Novel heteromeric receptors in gut control: ghrelin receptors and dopamine receptors working together Novel heteromeric receptors in gut control: ghrelin receptors and dopamine receptors working together
Dr Linda Fothergill & Professor John Furness
We have made the remarkable discovery that ghrelin receptors are involved in control of digestive function not through an action of ghrelin, but through the action of dopamine.
Ghrelin is a naturally occurring hormone that had been thought to be a transmitter in the central nervous system (CNS), and some years ago we discovered that ghrelin is a powerful CNS-acting stimulant of defecation in animal models and humans. A striking conclusion from our discoveries is that the strong stimulation of defecation by ghrelin agonists is independent of ghrelin, which we discovered to be absent from the CNS. Our data indicate that the physiological activation of the ghrelin receptor, GhrR, is through dopaminergic transmission acting at a combined GhrR / dopamine (DRD2) receptor, as summarised in the figure below. In this project we are investigating how ghrelin and dopamine receptor agonists act and interact at this receptor complex in biophysical systems, isolated cells, native cells and whole animals. We will investigate the relevance of our discoveries for treatment of constipation in two disease models.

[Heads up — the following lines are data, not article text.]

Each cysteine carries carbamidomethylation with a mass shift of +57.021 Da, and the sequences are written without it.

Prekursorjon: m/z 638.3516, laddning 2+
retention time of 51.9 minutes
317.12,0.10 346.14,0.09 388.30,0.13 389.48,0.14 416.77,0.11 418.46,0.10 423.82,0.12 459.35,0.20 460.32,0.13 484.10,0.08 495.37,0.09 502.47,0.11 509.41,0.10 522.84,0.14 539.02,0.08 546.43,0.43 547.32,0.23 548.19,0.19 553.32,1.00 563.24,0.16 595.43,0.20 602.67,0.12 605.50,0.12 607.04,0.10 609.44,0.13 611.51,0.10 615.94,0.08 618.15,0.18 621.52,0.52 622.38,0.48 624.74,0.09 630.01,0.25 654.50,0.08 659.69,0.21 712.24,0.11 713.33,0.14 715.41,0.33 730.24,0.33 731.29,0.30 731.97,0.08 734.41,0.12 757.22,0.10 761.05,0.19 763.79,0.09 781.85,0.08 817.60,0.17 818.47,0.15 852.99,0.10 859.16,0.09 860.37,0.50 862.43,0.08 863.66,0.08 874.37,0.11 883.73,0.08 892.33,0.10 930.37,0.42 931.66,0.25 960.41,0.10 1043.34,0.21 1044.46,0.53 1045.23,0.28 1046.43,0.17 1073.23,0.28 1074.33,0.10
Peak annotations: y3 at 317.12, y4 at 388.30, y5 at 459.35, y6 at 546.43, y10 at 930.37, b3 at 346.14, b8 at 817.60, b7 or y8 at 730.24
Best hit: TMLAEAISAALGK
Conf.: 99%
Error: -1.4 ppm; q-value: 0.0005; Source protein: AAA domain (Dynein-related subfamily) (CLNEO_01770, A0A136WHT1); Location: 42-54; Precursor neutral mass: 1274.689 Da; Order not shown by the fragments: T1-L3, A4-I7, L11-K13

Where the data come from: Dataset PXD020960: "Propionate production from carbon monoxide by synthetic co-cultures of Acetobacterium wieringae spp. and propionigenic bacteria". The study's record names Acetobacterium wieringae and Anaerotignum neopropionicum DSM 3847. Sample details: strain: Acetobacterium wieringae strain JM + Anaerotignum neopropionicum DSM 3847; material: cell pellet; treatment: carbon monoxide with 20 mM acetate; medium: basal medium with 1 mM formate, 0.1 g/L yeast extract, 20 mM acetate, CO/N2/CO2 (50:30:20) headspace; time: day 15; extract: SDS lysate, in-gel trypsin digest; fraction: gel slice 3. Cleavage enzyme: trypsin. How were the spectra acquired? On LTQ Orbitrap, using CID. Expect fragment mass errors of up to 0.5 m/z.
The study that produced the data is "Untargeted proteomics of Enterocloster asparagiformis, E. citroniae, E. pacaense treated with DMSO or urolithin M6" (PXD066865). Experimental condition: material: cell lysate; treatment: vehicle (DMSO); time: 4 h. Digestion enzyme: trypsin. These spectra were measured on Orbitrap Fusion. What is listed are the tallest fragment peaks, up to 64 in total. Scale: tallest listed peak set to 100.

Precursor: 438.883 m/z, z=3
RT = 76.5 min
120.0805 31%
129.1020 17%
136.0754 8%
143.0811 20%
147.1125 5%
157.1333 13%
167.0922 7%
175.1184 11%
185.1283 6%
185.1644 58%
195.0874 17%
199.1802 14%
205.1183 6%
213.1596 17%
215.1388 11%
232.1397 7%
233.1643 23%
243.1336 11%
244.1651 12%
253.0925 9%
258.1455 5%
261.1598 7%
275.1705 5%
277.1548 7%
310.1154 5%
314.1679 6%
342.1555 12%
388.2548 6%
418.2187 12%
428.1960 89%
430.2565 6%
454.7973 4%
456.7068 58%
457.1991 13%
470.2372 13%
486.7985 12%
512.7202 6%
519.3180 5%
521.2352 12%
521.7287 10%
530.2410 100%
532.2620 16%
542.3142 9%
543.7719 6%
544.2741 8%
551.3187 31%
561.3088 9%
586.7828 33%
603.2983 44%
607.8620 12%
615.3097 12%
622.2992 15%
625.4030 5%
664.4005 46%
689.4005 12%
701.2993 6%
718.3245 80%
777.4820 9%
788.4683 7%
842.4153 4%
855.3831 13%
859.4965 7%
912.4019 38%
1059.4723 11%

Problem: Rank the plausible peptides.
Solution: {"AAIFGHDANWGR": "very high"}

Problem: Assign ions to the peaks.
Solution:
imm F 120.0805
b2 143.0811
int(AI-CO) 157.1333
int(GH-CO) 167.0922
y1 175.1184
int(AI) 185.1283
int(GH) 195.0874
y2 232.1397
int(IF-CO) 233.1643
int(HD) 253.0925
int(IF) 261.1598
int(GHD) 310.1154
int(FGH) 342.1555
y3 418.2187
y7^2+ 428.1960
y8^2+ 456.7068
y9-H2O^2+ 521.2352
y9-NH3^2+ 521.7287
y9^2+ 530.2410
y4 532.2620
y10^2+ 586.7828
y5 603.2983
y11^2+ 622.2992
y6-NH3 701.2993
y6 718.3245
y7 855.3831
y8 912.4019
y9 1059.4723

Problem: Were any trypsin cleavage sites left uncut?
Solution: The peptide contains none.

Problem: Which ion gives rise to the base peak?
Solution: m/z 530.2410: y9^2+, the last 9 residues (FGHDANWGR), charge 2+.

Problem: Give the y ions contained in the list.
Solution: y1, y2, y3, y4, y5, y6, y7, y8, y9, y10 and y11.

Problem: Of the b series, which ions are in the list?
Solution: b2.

The nature of the GhrR/DRD2 interaction that we hypothesise from our data and published literature. Biophysical data indicate the receptors form heteromers. Our transfected cell data indicate that dopamine activates G protein coupling to GhrR and a Ca2+ signal, indirectly via DRD2. Our transfected cell data and our in vivo data indicate that both dopamine and ghrelin activation are blocked by a ghrelin receptor antagonist (X). Ghrelin agonism is not blocked by DRD2 antagonism.
Dr Linda Fothergill
Professor John Furness
Dr Shanti Diwakarla
Dr Ruslan Pustovit
Dr Sebastian Furness
Dr Birgitte Holst
This research project is available to PhD, Masters by Research, Honours, Master of Biomedical Science, Post Doctor Research to join as part of their thesis.
Please contact the Research Group Leader to discuss your options.
Shimizu Y, Chang EC, Shafton AD, Ferens DM, Sanger GJ, Witherington J, Furness JB. Evidence that stimulation of ghrelin receptors in the spinal cord initiates propulsive activity in the colon of the rat. J Physiol (Lond). 2006 Oct 1;576(Pt 1):329–38.
Ellis AG, Zeglinski PT, Brown DJ, Frauman AG, Millard M, Furness JB. Pharmacokinetics of the ghrelin agonist capromorelin in a single ascending dose Phase-I safety trial in spinal cord-injured and able-bodied volunteers. Spinal Cord 2015 Feb;53(2):103–8.
Furness JB, Hunne B, Matsuda N, Yin L, Russo D, Kato I, Fujimiya M, Patterson M, McLeod J, Andrews ZB, Bron R. Investigation of the presence of ghrelin in the central nervous system of the rat and mouse. Neuroscience 2011 Oct 13;193:1–9.
Pustovit RV, Callaghan B, Ringuet MT, Kerr NF, Hunne B, Smyth IM, Pietra C, Furness JB. Evidence that central pathways that mediate defecation utilize ghrelin receptors but do not require endogenous ghrelin. Physiological Reports; 2017 Aug;5(15):e13385.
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